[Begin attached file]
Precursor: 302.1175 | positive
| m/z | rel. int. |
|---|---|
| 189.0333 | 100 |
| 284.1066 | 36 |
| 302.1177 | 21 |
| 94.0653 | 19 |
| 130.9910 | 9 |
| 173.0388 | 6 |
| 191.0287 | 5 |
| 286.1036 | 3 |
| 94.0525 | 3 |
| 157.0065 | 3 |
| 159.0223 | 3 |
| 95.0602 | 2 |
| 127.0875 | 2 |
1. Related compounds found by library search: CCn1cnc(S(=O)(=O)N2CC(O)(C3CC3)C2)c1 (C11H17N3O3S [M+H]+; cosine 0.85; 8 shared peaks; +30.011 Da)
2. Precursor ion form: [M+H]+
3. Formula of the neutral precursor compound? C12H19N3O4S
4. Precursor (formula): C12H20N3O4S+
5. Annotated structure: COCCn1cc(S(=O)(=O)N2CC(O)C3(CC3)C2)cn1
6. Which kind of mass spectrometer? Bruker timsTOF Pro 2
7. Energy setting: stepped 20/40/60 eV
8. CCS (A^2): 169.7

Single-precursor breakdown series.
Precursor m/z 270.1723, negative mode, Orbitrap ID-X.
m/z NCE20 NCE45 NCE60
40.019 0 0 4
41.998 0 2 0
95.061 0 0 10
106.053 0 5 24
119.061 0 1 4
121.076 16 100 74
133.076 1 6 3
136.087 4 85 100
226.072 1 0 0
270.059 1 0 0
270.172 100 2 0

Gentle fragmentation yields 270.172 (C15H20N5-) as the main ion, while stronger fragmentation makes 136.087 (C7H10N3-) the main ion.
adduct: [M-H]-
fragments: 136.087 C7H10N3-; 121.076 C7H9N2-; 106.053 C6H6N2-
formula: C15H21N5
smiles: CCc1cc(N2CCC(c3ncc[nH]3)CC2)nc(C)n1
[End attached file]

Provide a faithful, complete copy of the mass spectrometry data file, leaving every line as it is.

Precursor: 302.1175 | positive
| m/z | rel. int. |
|---|---|
| 189.0333 | 100 |
| 284.1066 | 36 |
| 302.1177 | 21 |
| 94.0653 | 19 |
| 130.9910 | 9 |
| 173.0388 | 6 |
| 191.0287 | 5 |
| 286.1036 | 3 |
| 94.0525 | 3 |
| 157.0065 | 3 |
| 159.0223 | 3 |
| 95.0602 | 2 |
| 127.0875 | 2 |
1. Related compounds found by library search: CCn1cnc(S(=O)(=O)N2CC(O)(C3CC3)C2)c1 (C11H17N3O3S [M+H]+; cosine 0.85; 8 shared peaks; +30.011 Da)
2. Precursor ion form: [M+H]+
3. Formula of the neutral precursor compound? C12H19N3O4S
4. Precursor (formula): C12H20N3O4S+
5. Annotated structure: COCCn1cc(S(=O)(=O)N2CC(O)C3(CC3)C2)cn1
6. Which kind of mass spectrometer? Bruker timsTOF Pro 2
7. Energy setting: stepped 20/40/60 eV
8. CCS (A^2): 169.7

Single-precursor breakdown series.
Precursor m/z 270.1723, negative mode, Orbitrap ID-X.
m/z NCE20 NCE45 NCE60
40.019 0 0 4
41.998 0 2 0
95.061 0 0 10
106.053 0 5 24
119.061 0 1 4
121.076 16 100 74
133.076 1 6 3
136.087 4 85 100
226.072 1 0 0
270.059 1 0 0
270.172 100 2 0

Gentle fragmentation yields 270.172 (C15H20N5-) as the main ion, while stronger fragmentation makes 136.087 (C7H10N3-) the main ion.
adduct: [M-H]-
fragments: 136.087 C7H10N3-; 121.076 C7H9N2-; 106.053 C6H6N2-
formula: C15H21N5
smiles: CCc1cc(N2CCC(c3ncc[nH]3)CC2)nc(C)n1